What Salmond should know about Scotland and the EU
Alex Salmond has now asked the Scottish Government’s legal advisers for an opinion on the implications of independence for Scotland’s membership of the European Union. He really ought to have done so before he started claiming with such certainty that an independent Scotland would continue to enjoy all the benefits of EU membership it currently enjoys as part of the UK.
I can probably save him some time. Robin Cook asked the Foreign Office’s legal advisers for their opinion on the status of an independent Scotland in the EU back in 1999 when I worked as his Special Adviser. Three conclusions stood out in the advice that came back.
First, there is no existing procedure for handling a breakaway from an EU member state. The Council of Ministers would therefore need to improvise one according to its own design.
Second, an independent Scotland could either be considered a successor state, inheriting the United Kingdom’s rights and status, or a new applicant, but would have no automatic right to the former. A political decision would have to be taken by the Council of Ministers acting unanimously.
Third, even if Scotland was granted the status of a successor state, there would still have to be extensive negotiations to disentangle Scotland’s legal and financial obligations from those of the United Kingdom. There would be no certainty that Scotland would get a good deal out of those negotiations given that it would be UK rather than Scottish ministers sitting in the relevant EU decision-making bodies.
What emerges from this is that the real determining factors are political rather than legal. The status and rights of an independent Scotland in relation to the EU would be decided by a body comprised of twenty-seven countries (possibly more by the time it happens), any one of which might use its veto to block the process in pursuit of its own national interests and to the detriment of Scotland’s.
I personally have no doubt that Scotland would be allowed to join the EU. But I also have no doubt that the price would be a high one. Spain would be the first country to object to Scotland automatically inheriting the UK’s rights and status. It would be determined to prove that separatism doesn’t pay in order to deter its own secessionist movements in Catalonia and the Basque country. Other countries, similarly concerned to avoid any precedent that might compromise their own integrity, would be certain to support the Spanish position.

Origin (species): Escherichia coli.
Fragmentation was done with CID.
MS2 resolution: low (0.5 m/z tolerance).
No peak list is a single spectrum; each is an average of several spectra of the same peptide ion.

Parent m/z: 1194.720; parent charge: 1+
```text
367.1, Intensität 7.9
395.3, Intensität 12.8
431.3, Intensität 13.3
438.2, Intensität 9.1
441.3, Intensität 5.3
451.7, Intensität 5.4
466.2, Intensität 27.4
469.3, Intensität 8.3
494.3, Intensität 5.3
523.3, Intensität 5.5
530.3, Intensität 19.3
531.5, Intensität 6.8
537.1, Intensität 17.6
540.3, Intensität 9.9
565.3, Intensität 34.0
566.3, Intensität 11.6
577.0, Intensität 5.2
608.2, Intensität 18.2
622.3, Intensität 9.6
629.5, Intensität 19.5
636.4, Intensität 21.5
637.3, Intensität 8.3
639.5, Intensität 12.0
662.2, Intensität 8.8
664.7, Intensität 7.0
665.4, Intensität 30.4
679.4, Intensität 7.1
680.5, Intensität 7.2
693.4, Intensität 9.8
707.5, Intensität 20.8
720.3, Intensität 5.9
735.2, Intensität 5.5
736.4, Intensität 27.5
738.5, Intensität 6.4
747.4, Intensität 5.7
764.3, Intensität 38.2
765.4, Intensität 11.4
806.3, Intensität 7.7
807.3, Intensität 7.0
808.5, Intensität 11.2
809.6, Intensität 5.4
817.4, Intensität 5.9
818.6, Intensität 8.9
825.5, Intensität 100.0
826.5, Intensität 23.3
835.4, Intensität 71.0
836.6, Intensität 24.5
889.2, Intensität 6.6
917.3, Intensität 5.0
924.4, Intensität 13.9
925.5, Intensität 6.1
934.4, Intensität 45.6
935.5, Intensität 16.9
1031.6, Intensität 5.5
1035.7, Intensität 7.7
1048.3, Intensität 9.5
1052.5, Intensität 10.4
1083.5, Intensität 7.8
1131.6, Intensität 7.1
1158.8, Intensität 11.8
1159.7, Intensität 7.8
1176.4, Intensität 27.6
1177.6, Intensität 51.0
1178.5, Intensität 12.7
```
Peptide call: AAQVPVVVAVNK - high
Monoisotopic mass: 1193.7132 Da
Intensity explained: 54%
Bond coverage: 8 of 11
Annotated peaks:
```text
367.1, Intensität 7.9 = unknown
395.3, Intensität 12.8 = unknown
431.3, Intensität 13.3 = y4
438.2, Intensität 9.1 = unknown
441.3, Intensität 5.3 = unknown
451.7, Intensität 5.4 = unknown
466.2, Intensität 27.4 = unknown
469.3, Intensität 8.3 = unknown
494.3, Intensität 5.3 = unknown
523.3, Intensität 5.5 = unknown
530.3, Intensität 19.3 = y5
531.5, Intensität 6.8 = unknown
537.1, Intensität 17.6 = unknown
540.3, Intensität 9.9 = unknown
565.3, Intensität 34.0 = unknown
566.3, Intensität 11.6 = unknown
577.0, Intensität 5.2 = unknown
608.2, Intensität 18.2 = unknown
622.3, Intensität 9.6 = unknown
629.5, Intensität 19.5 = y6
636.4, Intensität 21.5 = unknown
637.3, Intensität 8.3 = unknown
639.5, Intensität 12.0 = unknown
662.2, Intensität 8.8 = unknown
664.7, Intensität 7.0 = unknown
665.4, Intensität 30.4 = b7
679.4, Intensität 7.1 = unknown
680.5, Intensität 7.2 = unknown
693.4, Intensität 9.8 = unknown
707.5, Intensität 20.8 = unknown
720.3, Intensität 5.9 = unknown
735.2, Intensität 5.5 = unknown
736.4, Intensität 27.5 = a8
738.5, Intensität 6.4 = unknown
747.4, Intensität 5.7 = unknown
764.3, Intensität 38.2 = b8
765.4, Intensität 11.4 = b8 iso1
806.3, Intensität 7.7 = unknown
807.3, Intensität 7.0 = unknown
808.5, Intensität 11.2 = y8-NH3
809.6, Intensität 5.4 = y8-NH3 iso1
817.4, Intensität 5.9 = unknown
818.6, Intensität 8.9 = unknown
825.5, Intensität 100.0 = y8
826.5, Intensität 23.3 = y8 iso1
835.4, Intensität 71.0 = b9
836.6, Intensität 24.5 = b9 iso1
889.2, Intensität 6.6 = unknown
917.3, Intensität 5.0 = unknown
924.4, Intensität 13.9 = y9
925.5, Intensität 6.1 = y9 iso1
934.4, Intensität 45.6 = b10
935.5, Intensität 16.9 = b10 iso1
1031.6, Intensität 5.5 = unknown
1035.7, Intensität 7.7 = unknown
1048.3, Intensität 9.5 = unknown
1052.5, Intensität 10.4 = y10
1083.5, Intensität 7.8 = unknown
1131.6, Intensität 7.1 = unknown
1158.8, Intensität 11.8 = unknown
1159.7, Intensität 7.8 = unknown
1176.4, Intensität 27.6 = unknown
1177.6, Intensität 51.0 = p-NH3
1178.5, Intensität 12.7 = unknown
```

They would also be joined by a larger group of countries that have long resented the UK’s opt outs and budget rebate and would relish the opportunity to deny them to Scotland. Like a new applicant, they would insist on Scotland accepting the full range of EU obligations on things like the single currency, border controls and budget contributions.
The negotiations needed to sort this all out would be hopelessly unbalanced for the simple reason that, on size alone, EU is vastly more important to Scotland than Scotland is to the EU. Scotland’s bargaining position would be further weakened by the fact that it would be negotiating as the demandeur, to use diplomatic parlance. In other words, it would be asking other countries to accept a major change without the leverage to offer or withhold anything in return. Countries in that position are always expected to make major concessions.
It all comes down to diplomacy and politics. The SNP’s position makes wholly unrealistic assumptions about Scotland’s negotiating strength and what our European partners would be willing to concede. They rely on the EU treating Scotland and the rest of the UK equally in the event of separation, when everything points to the opposite conclusion. England, Wales and Northern Ireland would certainly be treated as the ‘continuing United Kingdom’ simply by virtue of their representative continuing to sit in the Council of Ministers with a veto over the whole process. Scotland, by contrast, would depend on the kindness of strangers.
There is an interesting precedent for all of this. When the Soviet Union broke up Russia was universally recognised as its successor, entitled to keep its permanent seat on the UN Security Council. At almost the same time the bid by Serbia and Montenegro to be recognised as the successor to Yugoslavia was rejected and they were forced to re-apply for UN membership. One major reason was that Russia retained a large nuclear arsenal and western countries were anxious to maintain the arms control treaties patiently negotiated during the Cold War. Ukraine, Belarus and Kazakhstan arguably got favourable treatment for the same reason.
The irony is that if Alex Salmond wants to improve his chances of getting an independent Scotland recognised as a successor state to the United Kingdom, with all the rights that follow, the one thing he should probably do is keep his hands on Trident. Funny old world, isn’t it?